“With the impact of the CSISA technologies and the continuation of the initiatives, I am optimistic that the relationship between TNAU and IRRI will continue in the next 10 years,” he added.

Aside from the government institutions, NGOs such as MSSRF and the Reliance Foundation will also continue some of CSISA’s activities. MSSRF will maintain the season-long training program for trainers and extension workers. The program was first conducted for select extension staff of the Department of Agriculture of the government of Tamil Nadu from Thiruvarur and NGOs such as MSSRF. The program was a response to a request from the department to CSISA and IRRI, to help and improve the practical capacity of the extension workers in direct seeded rice cultivation and management.

MSSRF has been expanding the season-long training to farmers in other districts in Tamil Nadu and will eventually reach thousands of farmers. Including farmers in the training of trainers’ program is the most logical thing to do because several studies indicate that 20% of the information to farmers comes from fellow farmers compared with other channels such as newspapers, extension workers, radio, and television.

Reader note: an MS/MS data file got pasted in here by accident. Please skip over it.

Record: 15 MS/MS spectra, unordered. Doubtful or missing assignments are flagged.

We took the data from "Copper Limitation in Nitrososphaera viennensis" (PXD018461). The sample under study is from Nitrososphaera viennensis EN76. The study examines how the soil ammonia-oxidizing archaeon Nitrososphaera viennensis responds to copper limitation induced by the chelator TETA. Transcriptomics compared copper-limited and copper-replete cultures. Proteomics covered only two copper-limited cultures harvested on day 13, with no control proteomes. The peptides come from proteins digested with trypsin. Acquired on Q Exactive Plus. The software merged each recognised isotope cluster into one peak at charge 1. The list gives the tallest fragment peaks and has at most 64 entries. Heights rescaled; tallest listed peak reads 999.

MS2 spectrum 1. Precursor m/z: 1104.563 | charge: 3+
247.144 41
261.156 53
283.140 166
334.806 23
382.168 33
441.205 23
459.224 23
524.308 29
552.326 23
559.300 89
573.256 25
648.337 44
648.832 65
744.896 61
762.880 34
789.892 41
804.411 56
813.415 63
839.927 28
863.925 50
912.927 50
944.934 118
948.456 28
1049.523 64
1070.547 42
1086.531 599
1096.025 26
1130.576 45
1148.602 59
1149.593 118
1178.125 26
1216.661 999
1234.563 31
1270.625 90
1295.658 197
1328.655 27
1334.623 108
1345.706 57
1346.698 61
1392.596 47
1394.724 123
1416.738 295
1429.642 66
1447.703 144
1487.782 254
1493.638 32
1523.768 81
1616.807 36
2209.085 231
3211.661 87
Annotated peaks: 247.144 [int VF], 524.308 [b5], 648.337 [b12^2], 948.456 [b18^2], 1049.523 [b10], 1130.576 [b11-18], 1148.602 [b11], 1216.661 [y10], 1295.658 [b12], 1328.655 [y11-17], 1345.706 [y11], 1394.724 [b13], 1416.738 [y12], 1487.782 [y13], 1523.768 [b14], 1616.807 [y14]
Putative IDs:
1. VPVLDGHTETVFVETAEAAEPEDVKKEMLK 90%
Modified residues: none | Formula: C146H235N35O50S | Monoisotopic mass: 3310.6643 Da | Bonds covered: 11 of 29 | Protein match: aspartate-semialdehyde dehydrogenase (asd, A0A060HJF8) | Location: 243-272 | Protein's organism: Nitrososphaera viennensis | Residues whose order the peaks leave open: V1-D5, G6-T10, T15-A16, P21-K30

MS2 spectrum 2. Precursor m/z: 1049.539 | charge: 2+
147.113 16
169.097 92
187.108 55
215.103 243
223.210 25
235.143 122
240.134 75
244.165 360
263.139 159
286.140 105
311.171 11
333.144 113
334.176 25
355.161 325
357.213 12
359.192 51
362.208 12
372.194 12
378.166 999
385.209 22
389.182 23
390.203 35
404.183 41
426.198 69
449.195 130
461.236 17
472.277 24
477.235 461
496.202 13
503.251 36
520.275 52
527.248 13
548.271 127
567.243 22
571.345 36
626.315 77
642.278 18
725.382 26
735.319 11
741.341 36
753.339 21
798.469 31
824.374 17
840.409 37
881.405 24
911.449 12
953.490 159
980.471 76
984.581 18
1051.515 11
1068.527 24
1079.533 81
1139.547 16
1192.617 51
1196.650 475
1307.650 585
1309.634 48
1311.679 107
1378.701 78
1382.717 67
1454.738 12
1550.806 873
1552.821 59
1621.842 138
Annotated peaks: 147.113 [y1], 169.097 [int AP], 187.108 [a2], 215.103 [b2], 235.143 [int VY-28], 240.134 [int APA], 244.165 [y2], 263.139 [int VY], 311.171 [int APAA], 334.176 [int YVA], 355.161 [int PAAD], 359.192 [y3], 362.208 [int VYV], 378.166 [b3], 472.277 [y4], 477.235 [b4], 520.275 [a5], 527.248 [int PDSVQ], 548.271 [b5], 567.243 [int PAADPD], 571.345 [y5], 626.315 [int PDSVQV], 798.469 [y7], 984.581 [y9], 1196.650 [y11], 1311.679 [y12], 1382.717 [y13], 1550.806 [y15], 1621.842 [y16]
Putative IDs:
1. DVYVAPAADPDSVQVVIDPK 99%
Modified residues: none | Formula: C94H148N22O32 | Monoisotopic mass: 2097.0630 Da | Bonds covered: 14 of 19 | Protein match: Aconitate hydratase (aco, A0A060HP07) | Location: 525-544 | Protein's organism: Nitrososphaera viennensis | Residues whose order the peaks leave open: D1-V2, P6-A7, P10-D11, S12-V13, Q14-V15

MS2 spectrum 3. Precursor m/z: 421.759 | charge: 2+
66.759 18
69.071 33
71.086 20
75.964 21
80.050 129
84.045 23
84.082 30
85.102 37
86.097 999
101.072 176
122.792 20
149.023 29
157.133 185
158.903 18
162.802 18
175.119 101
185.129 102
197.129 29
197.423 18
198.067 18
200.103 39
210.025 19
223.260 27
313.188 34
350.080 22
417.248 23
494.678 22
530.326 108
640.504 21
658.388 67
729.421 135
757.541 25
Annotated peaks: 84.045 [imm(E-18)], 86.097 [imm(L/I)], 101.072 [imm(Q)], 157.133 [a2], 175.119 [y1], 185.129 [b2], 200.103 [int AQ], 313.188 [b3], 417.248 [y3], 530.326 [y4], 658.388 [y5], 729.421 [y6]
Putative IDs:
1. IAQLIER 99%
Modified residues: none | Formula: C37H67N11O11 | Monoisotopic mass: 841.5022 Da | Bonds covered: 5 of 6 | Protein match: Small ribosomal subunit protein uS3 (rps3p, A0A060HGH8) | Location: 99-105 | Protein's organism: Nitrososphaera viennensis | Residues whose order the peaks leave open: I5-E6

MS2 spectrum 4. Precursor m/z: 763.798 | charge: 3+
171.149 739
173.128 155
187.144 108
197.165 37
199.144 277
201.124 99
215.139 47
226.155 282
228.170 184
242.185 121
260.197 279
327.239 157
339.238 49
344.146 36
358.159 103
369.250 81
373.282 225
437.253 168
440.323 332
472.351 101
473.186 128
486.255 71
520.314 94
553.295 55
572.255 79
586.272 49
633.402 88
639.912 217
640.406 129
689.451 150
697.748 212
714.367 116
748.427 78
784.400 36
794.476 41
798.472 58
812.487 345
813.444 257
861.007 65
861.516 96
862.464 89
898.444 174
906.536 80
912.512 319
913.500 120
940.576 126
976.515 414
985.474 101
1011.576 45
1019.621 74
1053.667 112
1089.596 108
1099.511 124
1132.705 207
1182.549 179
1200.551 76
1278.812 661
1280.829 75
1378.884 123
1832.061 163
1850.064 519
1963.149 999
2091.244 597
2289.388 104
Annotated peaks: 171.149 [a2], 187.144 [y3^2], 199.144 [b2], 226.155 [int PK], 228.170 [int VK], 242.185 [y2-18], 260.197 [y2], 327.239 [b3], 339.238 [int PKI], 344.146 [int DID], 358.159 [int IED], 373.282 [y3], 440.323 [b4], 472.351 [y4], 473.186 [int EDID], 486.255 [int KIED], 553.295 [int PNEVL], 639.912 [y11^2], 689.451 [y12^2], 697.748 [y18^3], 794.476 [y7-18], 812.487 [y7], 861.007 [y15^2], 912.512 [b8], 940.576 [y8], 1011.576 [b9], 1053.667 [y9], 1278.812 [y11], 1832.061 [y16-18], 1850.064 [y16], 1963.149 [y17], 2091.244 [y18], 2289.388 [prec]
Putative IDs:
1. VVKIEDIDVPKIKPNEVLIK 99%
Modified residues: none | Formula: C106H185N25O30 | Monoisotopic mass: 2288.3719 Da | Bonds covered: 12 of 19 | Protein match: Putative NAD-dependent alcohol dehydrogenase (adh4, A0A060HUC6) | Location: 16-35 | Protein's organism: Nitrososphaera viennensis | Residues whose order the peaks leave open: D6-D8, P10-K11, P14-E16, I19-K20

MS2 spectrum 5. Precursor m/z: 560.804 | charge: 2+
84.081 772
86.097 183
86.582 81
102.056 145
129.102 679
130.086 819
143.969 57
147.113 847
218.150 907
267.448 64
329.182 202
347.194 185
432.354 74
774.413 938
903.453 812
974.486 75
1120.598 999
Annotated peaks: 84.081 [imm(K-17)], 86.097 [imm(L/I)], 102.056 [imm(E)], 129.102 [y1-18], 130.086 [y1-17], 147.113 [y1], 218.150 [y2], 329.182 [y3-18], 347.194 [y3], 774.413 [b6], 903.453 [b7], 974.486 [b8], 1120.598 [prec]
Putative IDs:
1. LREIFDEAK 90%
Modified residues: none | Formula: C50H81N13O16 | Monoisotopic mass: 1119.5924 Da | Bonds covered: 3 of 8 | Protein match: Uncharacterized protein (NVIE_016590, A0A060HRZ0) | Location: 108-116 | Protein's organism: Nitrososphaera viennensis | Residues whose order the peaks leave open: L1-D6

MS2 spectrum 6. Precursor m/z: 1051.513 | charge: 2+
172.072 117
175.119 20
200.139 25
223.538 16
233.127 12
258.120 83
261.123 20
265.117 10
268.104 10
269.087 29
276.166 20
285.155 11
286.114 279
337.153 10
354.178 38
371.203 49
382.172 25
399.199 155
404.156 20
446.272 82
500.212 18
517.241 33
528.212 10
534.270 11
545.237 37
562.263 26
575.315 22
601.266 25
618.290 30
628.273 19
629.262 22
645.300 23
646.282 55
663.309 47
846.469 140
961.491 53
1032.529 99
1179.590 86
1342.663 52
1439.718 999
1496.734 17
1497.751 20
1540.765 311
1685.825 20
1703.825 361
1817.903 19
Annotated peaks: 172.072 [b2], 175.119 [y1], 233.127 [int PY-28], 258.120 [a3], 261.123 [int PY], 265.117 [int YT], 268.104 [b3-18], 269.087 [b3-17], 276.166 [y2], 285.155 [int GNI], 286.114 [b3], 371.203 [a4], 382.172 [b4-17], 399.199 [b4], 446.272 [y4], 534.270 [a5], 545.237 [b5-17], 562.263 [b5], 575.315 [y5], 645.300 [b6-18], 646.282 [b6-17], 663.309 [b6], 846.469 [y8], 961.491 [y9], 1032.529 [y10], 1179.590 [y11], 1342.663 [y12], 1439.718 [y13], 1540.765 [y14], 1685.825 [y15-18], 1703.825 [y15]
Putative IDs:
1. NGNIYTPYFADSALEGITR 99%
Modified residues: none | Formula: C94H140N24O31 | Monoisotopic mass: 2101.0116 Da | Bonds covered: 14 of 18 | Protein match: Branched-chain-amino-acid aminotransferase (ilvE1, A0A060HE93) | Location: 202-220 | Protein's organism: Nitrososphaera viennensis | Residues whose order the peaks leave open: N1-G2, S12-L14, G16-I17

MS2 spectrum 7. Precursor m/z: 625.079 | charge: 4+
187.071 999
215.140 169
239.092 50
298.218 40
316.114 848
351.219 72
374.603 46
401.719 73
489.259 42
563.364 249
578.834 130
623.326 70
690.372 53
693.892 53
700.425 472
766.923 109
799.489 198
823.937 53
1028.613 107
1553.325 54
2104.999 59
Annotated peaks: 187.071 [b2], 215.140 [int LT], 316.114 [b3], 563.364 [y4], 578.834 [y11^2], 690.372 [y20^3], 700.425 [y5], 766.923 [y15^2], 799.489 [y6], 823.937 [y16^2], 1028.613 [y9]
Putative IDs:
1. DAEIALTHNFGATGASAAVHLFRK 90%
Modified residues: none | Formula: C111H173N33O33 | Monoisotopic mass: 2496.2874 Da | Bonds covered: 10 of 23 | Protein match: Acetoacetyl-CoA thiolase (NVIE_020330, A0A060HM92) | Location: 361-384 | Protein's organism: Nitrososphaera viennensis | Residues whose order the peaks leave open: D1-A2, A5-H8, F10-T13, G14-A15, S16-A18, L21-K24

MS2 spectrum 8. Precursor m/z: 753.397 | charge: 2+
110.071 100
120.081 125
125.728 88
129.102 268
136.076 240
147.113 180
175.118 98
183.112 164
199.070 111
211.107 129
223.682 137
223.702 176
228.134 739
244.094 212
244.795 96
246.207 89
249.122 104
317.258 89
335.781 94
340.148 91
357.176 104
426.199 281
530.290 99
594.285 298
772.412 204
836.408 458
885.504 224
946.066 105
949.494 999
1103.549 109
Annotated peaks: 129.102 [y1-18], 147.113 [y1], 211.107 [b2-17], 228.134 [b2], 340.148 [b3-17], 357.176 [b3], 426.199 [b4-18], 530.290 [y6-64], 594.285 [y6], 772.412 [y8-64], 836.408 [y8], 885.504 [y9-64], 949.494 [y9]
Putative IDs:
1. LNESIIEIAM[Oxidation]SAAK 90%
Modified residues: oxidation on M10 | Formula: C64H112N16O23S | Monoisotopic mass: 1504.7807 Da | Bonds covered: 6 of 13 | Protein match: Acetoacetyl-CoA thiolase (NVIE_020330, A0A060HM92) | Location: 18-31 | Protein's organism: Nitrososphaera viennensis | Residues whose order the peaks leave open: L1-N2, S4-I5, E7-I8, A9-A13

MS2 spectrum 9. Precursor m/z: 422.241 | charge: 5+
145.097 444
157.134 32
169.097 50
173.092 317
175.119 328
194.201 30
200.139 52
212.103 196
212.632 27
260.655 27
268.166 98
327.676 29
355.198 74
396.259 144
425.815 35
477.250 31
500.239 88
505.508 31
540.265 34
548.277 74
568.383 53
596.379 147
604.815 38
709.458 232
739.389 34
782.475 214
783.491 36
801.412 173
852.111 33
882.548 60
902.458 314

“The diffusion of the CSISA technologies through the farmers will be easier because the farmers are basically happy with yield following the improved management practices involving dry direct-seeded rice,” said Sudhakar, an MSSRF scientist. The technology gives farmers an average of 6.4 tons per hectare. To put this yield into perspective, the land in the districts of Sivagangai and Gautauram is mostly arid. But these parched lands are now producing bountiful harvests.

But yield is only half of the story. The other important half is the profit that farmers gain from direct-seeded rice. They are saving water and reducing labor costs through CSISA’s conservation technologies.